Online Harry Black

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Re: Episode #649
« Reply #38 on: December 22, 2017, 12:30:01 PM »
Guys, can we stop with the "I feel sorry/sad for you" bullshit?
Its very patronising and insulting.
I give zero fucks about organised competition of any kind. I dont get that feeling people get when a crowd of people who agree with them at a concert or other crowded event are getting really excited. Ive said before that I find it to be the single most terrifying thing about humanity and that it confuses the shit out of me because I cant relate. Im in a crowd of people losing their shit at a club or event and I feel like Im in some sort of weird sci fi movie where everyone is infected with something.
And I used to feel sorry for you all, but then I realised I was being an asshole.
Ive never in my life experienced the kind of emotion people seem to go through at seeing their favourite artist or team nail the thing they do, even when surviving life or death situations and I am 100% ok with that. You can keep it and Im glad it makes you happy.
If your happiness does  not require me to have to turn up my headphones or leave a bar, Im even happier.

Offline daniel1948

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Re: Episode #649
« Reply #39 on: December 22, 2017, 02:06:28 PM »
Guys, can we stop with the "I feel sorry/sad for you" bullshit?
Its very patronising and insulting.

I, for one, do not feel the least bit insulted or patronized when someone says they feel sorry/sad for me because my experiences or opinions differ from theirs.

I accept (without really understanding) that my use of that language was considered offensive. But if someone says they find it sad that I don't enjoy watching football, or that I do enjoy hiking in the mountains or snorkeling with turtles, or whatever, I take it as their expression of their feelings, not as a disparagement of mine or of me. And I appreciate their openness because words are the only form of communication I can understand.

My father wanted to "share" his love of football with me, even knowing that I found the tedium of it painful. He never played with me. Ever. He was very generous with money but his only forms of communication were to criticize or interrogate. When my sister and I were babies and he had visitation rights, he would come to my mother's house and sit and read the newspaper. That was his idea of spending time with his children. He smoked in the car and scolded me for being "inconsiderate" when I tried to wave the smoke away from me. Apparently I was being "insensitive" by making him feel bad for forcing me to breathe his second-hand smoke, which made me extremely nauseated, and severe nausea is one of the worst experiences there are. I don't say this to elicit sympathy or to excuse myself. He made up for it all by leaving me and my sister and my step-mother's kids a bucket of money. But, no, I never had positive experiences with him.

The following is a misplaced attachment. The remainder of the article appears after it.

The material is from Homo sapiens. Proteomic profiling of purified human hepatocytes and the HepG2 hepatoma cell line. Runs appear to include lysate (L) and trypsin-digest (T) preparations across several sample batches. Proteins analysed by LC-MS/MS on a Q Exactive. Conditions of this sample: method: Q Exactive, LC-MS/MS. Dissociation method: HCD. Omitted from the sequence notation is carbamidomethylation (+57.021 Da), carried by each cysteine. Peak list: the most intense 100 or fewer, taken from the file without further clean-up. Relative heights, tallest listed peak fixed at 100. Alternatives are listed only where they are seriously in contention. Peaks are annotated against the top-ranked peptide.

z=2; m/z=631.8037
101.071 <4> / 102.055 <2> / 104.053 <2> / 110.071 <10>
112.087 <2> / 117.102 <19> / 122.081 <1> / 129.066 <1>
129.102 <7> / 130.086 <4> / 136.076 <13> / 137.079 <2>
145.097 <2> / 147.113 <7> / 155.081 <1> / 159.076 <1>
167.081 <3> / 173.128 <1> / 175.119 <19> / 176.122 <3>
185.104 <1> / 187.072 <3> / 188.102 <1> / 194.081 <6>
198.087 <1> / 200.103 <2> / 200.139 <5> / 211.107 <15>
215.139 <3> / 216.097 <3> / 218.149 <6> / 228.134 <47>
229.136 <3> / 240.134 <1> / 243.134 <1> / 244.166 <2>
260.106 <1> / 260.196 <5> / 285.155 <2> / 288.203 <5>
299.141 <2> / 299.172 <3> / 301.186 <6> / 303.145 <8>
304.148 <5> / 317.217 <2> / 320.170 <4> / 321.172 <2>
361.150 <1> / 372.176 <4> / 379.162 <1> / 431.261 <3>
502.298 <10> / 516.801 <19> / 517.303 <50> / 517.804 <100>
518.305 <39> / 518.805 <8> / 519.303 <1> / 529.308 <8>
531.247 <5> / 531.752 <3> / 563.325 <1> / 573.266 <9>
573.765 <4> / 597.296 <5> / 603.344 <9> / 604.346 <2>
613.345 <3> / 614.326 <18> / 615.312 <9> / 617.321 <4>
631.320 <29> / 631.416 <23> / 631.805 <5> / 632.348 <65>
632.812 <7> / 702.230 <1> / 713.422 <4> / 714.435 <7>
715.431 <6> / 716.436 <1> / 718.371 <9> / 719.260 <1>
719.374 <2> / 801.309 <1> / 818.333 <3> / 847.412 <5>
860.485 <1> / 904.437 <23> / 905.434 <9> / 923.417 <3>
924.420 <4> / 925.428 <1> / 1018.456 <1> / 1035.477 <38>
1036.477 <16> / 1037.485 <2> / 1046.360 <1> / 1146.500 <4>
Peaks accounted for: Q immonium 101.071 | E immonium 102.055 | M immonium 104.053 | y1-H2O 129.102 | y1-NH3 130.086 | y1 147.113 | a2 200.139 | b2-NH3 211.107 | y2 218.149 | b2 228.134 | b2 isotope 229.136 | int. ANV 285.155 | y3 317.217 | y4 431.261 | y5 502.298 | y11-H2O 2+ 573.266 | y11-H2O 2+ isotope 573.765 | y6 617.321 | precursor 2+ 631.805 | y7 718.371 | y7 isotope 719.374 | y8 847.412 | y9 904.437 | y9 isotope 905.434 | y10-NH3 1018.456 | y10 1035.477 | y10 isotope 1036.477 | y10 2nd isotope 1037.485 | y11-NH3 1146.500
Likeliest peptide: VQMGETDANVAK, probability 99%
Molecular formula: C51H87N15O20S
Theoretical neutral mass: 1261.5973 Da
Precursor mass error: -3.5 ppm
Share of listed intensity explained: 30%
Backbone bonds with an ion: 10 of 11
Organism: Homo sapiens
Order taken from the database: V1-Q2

Daniel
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Online Tassie Dave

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Re: Episode #649
« Reply #40 on: December 22, 2017, 03:44:30 PM »
Football is not just a matter of life and death: it's much more important than that.

The women's AFLW season begins February 2nd and I'm ready, got my online season pass in an email just yesterday. And for the 2018 AFL season, unlike the Bulldogs, I expect the Tigers will be a threat to the competition once again and for years to come. See you there. Aussie Rules, greatest team sport on planet earth.

Have you heard of the new AFLX competition on February 15, 16 & 17

http://www.afl.com.au/aflx

It looks like it could be an exciting experiment. I think the idea is to have a game that can be adapted easily for exhibition games on foreign, smaller sized sporting grounds.

Guys, can we stop with the "I feel sorry/sad for you" bullshit?
Its very patronising and insulting.

I didn't mean it to be patronising or insulting. I sincerely apologise if that was the way it came across.

Of course everyone has different passions. Some that I don't get and I wish I did. My life is no less, because I don't share those passions.

My statement was hyperbole. I don't literally feel sorry for anyone who doesn't have a passion for sport.

Offline 2397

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Re: Episode #649
« Reply #41 on: December 22, 2017, 04:24:16 PM »
I have no strong feelings one way or the other.

Offline The Latinist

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Re: Episode #649
« Reply #42 on: December 22, 2017, 05:46:28 PM »
I don’t care a whit about sport, but I care about human relationships, and I do genuinely feel sorry at learning that anyone has never had a relationship that could imbue an activity or event with special meaning.  I was really not prepared for Daniel’s response, and it made me genuinely sad because it suggests a degree of loneliness and disconnect that I had never imagined.  I can’t help feeling that sadness, and won’t apologize for expressing it.  I’m sorry, though, Daniel, if you felt condescended to; that was not my intent, though perhaps I should have had the foresight to anticipate the possibility.